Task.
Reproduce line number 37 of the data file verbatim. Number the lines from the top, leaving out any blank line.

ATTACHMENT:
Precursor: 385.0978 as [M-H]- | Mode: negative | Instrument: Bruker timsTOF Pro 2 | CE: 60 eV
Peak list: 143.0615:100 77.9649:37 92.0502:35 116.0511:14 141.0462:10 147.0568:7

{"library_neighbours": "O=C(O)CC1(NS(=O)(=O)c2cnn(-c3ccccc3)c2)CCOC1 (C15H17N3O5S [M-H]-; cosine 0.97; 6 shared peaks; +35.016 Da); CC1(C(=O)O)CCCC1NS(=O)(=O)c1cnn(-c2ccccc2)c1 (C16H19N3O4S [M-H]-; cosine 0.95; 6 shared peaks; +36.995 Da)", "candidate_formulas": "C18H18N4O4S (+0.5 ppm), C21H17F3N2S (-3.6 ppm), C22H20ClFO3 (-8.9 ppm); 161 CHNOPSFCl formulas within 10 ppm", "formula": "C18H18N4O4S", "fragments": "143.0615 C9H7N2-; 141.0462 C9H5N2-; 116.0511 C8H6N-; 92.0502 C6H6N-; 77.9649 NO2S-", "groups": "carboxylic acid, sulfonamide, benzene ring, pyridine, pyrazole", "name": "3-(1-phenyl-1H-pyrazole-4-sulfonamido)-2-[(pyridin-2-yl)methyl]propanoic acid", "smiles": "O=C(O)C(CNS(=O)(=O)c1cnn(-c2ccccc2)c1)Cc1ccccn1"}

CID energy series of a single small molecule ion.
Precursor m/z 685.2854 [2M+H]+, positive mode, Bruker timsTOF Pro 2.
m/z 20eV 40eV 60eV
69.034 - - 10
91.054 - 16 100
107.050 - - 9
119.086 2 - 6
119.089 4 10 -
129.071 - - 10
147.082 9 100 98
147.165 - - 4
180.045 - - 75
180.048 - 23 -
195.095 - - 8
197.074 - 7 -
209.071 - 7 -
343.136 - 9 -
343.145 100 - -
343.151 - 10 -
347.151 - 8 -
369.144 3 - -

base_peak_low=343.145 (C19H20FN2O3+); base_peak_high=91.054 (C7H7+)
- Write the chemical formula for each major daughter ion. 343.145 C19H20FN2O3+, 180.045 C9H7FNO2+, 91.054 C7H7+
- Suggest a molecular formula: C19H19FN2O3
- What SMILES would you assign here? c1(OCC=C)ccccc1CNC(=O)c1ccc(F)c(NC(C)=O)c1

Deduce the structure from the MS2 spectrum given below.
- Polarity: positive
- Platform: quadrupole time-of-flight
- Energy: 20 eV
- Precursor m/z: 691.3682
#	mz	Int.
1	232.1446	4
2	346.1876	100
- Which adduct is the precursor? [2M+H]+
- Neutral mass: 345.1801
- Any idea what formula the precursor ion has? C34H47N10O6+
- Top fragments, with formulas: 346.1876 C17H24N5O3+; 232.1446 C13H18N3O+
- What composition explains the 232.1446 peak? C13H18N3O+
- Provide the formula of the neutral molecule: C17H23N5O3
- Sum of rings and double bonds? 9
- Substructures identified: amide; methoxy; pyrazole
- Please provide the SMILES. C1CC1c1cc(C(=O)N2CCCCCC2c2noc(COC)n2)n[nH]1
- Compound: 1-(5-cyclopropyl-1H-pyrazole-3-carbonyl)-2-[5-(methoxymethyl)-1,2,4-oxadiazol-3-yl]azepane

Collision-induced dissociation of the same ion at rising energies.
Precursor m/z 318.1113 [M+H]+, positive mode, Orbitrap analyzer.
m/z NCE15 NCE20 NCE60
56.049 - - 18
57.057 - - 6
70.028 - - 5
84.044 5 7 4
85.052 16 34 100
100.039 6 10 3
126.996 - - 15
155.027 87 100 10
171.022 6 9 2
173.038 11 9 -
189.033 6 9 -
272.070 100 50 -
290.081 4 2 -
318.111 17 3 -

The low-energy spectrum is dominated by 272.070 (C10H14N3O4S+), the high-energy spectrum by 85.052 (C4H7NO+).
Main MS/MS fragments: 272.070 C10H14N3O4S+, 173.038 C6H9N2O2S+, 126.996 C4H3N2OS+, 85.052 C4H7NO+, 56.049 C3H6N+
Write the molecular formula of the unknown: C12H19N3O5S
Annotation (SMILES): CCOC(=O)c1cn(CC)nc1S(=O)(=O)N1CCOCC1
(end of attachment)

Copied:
- Which adduct is the precursor? [2M+H]+